In words: smooth, dynamic, lively, and organic. Tonal purity suggests straight-wire gain with a dash of inner glow. Soundstaging is precise in localization, and several good recordings I listened including Anjani's Blue Alert, showed superb depth and detail.
Transients have snap and life, and decays are full-blooded, something I've come to associate with Class A electronics versus some other designs. There is none of the sterility I've heard with some other solid-state amps. I have, however, heard a bit more crystalline transparency on some competitively priced amps but they're a bit thinner sounding as well. Having to choose, I'll take the body and soul of red wine over white anytime.
Music via the Valvet system has an addictive liquid flow—texture and timing are are notable. I've ran PJ Harvey's "Teclo", on To Bring You My Love (please release the long threatened 180 gram vinyl version already!) on nearly every component I've heard in the last fifteen years. The opening features string hits that are subtly and intentionally mistimed. The effect keeps you on edge—you can't relax into the rhythm because plucks here and there surprise. I've listened to many components that homogenize this track. You don't catch the little discontinuities and dramatic tension is lost. It's listening to a drum machine versus a live drummer. The Valvets get this track right.
The A3.5 monos are the first amps I've heard in the 5K price range to meaningfully best my Llano. And they do so in every parameter, save grip and low end force, although this depends on what they're driving. My 4 ohm nominal impedance RM40s are notoriously current hungry, they require a minimum of 100wpc to let them know who's running the show. However, the Valvets drove the Gurus with power and grunt, nothing missing with this combo.
Unfairly compared to Audio Research 210 monos, the most notable gain you get spending four times more than the Valvets is increased dimensionality, but I've heard nothing that touches the 210s in this regard. That extra 15K also gets you more transparency, resolution and sense of limitless power or looked at another way, several nice vacations.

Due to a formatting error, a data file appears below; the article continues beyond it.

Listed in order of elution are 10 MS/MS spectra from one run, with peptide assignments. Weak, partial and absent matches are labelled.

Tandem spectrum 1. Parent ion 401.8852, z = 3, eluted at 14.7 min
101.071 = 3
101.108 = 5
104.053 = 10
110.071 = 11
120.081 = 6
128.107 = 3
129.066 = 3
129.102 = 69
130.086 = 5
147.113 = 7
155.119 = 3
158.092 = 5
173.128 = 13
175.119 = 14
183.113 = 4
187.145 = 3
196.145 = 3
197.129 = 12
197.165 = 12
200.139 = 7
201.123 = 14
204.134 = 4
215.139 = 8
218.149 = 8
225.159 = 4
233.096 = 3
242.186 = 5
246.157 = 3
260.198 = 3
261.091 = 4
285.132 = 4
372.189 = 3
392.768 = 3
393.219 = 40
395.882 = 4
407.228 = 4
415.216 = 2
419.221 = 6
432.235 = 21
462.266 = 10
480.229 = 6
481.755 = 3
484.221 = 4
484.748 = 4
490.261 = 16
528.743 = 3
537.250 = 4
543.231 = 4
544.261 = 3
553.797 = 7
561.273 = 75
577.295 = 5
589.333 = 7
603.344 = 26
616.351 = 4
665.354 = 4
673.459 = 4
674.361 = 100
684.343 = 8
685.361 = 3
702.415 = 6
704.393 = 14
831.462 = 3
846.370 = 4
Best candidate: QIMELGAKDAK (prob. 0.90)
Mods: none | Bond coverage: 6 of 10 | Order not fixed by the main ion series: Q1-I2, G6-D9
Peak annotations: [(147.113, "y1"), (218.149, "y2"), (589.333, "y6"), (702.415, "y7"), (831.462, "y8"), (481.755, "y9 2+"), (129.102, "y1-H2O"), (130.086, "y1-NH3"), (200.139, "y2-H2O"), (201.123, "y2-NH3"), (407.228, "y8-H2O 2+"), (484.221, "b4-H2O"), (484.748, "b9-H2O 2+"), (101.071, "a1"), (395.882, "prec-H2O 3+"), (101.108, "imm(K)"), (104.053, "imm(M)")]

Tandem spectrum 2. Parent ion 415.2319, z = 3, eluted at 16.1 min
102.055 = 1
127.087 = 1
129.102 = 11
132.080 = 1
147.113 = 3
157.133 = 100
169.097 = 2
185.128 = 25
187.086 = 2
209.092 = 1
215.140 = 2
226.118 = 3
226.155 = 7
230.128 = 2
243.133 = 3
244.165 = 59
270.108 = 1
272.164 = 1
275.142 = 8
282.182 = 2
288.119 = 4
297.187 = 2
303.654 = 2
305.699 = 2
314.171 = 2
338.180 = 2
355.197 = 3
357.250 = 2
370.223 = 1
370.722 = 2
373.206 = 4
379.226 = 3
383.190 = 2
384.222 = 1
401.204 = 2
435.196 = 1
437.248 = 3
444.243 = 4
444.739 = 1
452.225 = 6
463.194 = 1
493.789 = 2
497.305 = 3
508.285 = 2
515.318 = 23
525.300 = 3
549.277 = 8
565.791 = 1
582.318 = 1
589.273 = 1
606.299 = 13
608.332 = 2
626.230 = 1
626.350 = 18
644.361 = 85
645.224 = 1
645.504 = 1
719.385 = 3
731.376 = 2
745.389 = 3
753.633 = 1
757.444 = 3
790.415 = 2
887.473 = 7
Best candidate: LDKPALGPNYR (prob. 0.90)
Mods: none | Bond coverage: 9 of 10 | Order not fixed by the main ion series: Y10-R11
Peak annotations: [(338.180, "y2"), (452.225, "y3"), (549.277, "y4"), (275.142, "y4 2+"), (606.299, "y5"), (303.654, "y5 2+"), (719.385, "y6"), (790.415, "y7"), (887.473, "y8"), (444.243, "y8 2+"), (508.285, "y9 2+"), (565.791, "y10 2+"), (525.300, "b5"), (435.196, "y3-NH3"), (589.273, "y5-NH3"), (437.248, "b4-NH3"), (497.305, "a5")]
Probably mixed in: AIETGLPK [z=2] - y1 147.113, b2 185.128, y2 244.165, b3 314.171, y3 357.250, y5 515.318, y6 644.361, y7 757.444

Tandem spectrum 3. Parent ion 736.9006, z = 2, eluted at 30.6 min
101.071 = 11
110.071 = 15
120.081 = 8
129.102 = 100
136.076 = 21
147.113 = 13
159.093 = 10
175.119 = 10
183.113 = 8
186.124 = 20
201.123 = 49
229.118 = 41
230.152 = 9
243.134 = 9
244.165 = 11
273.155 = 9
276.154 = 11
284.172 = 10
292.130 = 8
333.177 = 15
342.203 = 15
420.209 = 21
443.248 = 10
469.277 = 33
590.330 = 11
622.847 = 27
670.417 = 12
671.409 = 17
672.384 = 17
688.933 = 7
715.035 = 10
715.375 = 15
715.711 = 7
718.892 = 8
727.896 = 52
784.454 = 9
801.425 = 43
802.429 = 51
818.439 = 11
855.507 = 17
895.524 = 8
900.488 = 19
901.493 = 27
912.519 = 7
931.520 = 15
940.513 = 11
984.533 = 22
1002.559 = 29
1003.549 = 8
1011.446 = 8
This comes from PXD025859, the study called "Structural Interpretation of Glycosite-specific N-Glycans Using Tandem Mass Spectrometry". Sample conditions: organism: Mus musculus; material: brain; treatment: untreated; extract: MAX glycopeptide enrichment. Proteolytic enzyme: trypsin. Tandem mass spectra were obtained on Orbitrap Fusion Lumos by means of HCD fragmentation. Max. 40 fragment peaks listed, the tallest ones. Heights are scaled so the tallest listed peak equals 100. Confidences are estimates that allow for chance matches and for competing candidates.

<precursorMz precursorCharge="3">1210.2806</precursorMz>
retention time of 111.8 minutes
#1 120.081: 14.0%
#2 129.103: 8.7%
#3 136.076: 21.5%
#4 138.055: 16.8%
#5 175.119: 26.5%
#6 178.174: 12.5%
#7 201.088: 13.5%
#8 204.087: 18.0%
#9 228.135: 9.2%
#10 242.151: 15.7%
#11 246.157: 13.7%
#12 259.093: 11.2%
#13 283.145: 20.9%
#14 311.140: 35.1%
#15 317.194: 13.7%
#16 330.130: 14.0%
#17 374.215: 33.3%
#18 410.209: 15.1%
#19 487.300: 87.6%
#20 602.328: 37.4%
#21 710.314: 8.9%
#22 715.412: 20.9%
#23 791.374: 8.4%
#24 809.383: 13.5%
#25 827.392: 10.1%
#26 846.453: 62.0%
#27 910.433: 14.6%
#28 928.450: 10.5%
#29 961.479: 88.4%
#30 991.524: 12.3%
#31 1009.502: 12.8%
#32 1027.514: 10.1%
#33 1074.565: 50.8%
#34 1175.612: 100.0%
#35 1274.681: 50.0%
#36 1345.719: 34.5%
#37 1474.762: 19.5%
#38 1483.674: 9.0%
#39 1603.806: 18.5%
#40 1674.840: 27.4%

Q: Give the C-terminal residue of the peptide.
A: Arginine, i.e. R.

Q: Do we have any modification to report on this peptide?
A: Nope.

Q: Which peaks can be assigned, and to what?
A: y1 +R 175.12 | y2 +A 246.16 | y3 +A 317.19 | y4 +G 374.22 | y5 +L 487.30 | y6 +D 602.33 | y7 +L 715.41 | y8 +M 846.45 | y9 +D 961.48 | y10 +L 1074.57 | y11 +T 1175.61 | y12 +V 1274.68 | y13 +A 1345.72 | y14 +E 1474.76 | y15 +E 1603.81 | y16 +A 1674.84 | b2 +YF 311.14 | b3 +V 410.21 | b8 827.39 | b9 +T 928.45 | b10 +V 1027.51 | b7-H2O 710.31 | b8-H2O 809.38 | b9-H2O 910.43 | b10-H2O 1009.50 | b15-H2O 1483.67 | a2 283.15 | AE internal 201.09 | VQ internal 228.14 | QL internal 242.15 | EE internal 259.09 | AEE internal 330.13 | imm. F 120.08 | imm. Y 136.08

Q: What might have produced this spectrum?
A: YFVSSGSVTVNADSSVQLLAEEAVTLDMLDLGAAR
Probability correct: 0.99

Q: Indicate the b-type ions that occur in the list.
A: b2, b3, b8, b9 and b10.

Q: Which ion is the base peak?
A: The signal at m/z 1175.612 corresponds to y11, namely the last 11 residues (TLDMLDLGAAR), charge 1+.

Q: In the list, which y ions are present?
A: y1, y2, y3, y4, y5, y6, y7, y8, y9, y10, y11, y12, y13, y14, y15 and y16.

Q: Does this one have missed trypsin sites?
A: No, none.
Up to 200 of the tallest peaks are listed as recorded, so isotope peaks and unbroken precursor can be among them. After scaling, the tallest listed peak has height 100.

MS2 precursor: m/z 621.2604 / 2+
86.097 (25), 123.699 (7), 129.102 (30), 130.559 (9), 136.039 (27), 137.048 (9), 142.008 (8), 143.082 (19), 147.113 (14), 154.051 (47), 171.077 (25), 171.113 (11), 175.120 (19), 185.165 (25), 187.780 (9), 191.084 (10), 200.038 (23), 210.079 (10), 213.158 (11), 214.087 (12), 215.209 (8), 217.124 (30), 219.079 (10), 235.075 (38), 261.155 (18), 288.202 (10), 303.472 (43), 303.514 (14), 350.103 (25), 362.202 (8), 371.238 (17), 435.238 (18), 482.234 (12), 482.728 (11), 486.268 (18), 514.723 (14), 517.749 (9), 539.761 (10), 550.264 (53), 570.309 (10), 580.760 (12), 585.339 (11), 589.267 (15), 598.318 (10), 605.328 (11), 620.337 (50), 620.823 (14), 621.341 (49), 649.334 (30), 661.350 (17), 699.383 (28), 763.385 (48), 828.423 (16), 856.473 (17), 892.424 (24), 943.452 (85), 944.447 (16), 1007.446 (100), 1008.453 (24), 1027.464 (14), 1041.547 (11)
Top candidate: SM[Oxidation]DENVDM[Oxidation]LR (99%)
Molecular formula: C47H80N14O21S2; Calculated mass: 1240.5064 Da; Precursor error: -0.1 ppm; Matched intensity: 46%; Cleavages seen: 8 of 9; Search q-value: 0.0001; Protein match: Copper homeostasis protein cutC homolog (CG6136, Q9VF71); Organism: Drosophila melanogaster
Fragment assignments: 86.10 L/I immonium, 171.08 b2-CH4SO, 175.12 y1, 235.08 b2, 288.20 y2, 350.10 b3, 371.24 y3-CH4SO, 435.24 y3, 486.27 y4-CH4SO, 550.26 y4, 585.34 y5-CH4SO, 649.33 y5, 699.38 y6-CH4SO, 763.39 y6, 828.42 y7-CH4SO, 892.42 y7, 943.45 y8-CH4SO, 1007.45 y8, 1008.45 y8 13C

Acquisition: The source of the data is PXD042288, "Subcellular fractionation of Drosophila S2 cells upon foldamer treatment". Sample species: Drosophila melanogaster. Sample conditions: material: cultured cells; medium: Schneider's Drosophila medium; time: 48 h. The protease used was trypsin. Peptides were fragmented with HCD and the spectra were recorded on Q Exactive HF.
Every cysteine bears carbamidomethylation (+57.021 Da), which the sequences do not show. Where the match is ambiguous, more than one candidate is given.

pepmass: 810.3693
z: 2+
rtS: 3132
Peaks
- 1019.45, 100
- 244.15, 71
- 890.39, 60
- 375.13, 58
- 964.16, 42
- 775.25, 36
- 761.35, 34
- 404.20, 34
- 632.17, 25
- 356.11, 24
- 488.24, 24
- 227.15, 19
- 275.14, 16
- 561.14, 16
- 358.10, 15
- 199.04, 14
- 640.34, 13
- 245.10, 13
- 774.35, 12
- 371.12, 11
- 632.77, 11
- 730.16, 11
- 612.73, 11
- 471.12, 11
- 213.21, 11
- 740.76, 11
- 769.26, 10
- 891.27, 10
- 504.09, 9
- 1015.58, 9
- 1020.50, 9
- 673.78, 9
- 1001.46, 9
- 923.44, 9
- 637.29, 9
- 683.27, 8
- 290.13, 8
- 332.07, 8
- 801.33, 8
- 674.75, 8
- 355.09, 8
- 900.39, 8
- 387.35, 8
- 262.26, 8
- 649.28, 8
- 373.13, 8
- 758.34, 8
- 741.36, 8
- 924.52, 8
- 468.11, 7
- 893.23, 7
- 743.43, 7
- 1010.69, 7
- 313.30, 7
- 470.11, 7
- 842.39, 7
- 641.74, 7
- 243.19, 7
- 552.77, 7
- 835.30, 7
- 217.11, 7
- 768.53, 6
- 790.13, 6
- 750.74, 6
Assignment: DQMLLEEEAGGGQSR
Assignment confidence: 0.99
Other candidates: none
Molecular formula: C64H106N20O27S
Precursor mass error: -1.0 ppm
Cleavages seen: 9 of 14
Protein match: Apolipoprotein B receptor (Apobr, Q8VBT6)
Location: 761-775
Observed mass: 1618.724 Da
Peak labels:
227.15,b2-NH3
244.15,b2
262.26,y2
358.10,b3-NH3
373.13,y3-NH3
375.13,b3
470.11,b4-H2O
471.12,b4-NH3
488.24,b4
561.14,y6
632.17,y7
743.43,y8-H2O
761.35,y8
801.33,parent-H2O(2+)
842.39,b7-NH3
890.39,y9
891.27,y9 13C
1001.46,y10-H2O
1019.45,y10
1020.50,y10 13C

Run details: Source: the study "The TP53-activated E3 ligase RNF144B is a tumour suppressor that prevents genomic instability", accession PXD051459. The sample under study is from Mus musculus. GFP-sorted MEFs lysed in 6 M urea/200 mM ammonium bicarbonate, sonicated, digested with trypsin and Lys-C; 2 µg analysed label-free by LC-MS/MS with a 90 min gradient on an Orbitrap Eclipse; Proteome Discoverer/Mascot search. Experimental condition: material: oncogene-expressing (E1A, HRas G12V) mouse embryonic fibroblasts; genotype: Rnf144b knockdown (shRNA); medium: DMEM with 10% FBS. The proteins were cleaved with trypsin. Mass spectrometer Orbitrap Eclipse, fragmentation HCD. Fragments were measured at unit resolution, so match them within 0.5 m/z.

The Soulshine on its own is a star. A/B'ing with a good solid-state preamp, I heard the slightest addition of body and decay to instruments, but mostly a pleasing sense of music speeding through it unimpeded. It is also dead quiet. Listen this preamp before you spend more. Seriously.
I haven't heard better for the money and certainly worse for more. These components have some magic, something past competence or even excellence and into the illusion of 'real'. You can find components that do this or that better in the price range, but none I've spent time with are as addictive. They get the essence of the music. There should be a place in the market for Valvet, components that get out of the way of music in form, function and sonics. But there are a couple of 'ifs'.
If 55 wpc is enough to drive your speakers. The relatively huge power supply and conservative power rating make for an amp that sounds stronger than its spec. But current hungry speakers such as my RM40s want at least a hundred watts of grip—a more alpha male amp.
If the lack features is a problem. I don't have a ton of analog sources, so remembering what click stop on the Soulshine is what source is a non-issue. YMMV. Remote volume control is an option, but the quality of that volume pot is may be just a bit less than the manual 24 step control reviewed here. More importantly perhaps, particularly from a marketing standpoint, there is no provision for HT bypass. While I admire the follow through on the vision of making simple components that get out of the way of the music both sonically and operationally—a unity gain/processor loop function would open up the market and utility of the piece. Yes, you could set your multichannel levels with the Soulshine's volume at a fixed point, and set it to this level when you're doing HT or multichannel music. But this is a hassle and a shame. The Soulshine is a perfect partner for the exclusively solid-state world of HT processors. It would provide some musical magic in a dual use system that no processor on its own can match.
If you can live with these 'ifs', I think you can buy the Valvet combo and be done. Let me repeat that—be done. With the Valvets, you are 90 percent there, and for that last ten percent, the opportunity cost is likely on the order of vacations, small cars, or hey, some money in the savings account, albeit earning no interest in today's economy. The sound quality is not only that good, it's that true—park them on your rack for the next ten years and find other things to worry about. Robert Learner